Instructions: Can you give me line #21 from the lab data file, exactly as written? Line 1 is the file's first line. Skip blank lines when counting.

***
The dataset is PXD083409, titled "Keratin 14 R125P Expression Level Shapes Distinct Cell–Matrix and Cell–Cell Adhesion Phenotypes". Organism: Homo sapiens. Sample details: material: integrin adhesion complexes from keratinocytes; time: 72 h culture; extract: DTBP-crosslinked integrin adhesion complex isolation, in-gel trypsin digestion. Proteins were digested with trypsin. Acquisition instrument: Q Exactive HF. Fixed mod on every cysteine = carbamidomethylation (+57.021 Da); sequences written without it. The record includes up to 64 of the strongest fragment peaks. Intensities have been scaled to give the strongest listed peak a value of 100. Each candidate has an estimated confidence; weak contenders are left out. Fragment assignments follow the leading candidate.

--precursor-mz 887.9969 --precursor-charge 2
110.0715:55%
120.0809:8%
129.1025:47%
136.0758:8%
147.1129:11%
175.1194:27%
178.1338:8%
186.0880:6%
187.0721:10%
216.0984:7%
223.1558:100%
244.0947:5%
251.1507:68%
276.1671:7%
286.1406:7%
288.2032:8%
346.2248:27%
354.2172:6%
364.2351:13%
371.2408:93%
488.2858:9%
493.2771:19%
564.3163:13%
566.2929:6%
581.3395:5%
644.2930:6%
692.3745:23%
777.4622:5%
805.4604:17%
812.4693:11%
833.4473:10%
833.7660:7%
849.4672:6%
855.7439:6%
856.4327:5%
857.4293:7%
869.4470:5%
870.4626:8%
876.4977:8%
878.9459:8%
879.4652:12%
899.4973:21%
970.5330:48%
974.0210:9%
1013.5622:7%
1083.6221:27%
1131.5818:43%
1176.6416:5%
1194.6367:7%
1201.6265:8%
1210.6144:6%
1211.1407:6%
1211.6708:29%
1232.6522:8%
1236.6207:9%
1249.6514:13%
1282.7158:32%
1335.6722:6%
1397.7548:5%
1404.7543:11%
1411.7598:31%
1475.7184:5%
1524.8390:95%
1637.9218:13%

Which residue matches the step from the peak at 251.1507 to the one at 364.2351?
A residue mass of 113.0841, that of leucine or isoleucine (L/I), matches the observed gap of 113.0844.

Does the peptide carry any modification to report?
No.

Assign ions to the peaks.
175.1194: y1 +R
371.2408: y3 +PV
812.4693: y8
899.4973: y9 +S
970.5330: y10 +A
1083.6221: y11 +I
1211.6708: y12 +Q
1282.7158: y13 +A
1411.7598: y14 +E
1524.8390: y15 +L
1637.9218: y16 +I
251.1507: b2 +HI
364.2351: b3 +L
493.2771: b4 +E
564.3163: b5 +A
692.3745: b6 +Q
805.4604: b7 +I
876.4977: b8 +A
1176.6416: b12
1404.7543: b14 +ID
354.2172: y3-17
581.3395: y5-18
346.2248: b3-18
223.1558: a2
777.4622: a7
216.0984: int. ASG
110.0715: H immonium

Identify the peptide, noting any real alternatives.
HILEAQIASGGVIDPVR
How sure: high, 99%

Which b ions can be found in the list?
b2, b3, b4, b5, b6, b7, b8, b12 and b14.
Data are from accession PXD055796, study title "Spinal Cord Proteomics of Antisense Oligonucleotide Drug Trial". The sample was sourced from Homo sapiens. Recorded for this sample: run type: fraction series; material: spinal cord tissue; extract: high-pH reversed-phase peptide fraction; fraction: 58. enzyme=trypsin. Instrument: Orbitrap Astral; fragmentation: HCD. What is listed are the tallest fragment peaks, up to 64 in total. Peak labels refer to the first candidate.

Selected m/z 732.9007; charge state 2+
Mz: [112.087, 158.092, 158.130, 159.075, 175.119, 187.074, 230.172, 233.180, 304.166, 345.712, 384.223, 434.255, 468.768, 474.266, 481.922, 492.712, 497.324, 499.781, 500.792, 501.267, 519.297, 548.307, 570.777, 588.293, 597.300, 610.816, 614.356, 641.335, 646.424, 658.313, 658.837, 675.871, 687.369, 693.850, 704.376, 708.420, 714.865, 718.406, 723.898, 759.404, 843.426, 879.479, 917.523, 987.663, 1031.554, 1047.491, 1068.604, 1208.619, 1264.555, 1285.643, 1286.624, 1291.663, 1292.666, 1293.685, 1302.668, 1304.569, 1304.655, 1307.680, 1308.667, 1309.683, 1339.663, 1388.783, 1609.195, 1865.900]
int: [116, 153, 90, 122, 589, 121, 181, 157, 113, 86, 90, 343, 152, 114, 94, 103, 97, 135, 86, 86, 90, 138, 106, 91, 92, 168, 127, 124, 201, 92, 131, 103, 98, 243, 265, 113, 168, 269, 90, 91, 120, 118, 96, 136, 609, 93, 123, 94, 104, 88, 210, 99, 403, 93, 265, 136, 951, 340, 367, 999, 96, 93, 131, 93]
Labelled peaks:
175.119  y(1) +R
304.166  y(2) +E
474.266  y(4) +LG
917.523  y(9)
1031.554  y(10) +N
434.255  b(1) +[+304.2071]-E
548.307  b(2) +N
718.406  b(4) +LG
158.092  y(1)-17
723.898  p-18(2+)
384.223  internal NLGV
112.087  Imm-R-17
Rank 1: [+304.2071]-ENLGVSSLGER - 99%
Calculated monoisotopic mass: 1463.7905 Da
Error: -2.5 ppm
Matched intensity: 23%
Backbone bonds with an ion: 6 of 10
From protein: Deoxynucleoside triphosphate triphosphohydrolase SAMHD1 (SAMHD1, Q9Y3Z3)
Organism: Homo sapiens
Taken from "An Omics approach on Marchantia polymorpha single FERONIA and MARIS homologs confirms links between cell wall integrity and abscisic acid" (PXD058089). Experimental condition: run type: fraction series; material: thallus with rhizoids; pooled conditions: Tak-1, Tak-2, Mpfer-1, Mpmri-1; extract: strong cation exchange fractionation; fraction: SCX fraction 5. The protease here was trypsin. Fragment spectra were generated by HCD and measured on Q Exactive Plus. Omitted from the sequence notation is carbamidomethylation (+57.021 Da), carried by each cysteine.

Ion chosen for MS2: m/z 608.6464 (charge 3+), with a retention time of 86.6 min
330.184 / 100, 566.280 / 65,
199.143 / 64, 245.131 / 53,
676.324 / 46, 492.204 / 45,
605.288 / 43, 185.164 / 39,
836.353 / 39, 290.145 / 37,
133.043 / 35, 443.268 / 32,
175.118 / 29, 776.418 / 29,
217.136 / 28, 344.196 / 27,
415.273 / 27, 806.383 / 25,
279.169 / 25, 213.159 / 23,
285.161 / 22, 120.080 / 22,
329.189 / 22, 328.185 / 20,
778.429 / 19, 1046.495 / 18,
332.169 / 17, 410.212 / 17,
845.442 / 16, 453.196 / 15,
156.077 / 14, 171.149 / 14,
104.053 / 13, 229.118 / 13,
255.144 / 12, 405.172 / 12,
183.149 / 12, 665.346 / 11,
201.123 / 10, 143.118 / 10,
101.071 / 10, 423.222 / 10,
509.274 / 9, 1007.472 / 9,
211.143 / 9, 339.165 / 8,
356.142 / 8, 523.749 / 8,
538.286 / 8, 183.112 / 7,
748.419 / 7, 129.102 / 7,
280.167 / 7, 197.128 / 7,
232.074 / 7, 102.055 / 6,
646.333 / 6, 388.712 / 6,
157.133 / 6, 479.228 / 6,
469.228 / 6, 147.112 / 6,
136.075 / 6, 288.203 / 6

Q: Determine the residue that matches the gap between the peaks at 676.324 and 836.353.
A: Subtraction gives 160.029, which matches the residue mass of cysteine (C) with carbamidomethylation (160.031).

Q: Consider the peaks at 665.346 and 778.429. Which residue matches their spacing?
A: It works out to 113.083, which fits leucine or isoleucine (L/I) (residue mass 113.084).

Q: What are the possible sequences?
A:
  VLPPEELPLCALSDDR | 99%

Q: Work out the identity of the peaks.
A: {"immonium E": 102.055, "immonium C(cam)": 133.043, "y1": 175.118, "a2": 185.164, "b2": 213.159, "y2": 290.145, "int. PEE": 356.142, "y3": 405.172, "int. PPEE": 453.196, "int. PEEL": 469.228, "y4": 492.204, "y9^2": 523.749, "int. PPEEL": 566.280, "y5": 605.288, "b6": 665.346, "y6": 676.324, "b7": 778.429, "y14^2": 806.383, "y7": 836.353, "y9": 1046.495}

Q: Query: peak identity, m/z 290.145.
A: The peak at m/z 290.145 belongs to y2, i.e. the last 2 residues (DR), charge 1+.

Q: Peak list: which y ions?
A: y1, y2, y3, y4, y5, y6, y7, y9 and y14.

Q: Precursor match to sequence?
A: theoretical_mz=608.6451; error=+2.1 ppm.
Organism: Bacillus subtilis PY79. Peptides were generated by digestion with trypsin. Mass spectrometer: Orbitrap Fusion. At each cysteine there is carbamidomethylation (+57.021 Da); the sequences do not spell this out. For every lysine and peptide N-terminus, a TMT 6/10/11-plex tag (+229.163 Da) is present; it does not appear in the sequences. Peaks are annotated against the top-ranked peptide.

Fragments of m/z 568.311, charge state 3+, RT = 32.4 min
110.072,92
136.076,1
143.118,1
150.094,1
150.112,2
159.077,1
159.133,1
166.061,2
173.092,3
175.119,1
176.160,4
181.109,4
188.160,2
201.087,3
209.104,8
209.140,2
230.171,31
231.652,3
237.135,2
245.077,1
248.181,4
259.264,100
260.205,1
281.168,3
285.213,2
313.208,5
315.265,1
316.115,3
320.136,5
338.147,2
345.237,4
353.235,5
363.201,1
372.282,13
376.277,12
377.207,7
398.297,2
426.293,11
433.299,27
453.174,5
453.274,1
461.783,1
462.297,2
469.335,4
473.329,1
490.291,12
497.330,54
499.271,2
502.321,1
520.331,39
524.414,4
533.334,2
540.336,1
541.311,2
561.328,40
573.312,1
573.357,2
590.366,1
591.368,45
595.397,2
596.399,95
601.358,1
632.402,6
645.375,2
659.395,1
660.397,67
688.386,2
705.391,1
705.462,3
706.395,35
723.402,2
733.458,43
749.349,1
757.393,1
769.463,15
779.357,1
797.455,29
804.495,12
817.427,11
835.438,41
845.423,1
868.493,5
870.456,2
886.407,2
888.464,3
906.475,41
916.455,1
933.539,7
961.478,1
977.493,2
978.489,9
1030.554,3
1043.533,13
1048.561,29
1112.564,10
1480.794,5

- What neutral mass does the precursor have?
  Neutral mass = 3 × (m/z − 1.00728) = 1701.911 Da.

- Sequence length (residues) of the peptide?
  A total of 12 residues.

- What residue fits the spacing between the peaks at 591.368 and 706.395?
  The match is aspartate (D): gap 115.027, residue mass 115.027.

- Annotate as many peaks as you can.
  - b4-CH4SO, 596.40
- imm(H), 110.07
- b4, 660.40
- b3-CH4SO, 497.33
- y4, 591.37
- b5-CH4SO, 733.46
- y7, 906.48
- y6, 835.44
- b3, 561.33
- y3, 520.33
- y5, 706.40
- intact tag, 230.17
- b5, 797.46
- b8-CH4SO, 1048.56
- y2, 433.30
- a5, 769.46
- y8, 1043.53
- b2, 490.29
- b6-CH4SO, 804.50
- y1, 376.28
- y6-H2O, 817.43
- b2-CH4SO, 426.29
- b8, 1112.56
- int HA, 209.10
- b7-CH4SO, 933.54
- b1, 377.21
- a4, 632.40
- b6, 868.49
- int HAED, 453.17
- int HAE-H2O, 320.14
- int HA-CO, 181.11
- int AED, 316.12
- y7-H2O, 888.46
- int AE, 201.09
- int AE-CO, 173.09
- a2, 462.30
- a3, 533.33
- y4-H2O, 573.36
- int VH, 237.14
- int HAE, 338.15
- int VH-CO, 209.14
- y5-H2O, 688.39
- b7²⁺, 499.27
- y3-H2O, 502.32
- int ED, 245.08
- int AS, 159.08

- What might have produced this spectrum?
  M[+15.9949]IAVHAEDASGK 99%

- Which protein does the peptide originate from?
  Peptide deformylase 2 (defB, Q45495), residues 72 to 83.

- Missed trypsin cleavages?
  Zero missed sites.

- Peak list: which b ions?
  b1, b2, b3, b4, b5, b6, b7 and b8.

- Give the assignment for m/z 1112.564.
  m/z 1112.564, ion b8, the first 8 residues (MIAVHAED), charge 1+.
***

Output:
364.2351:13%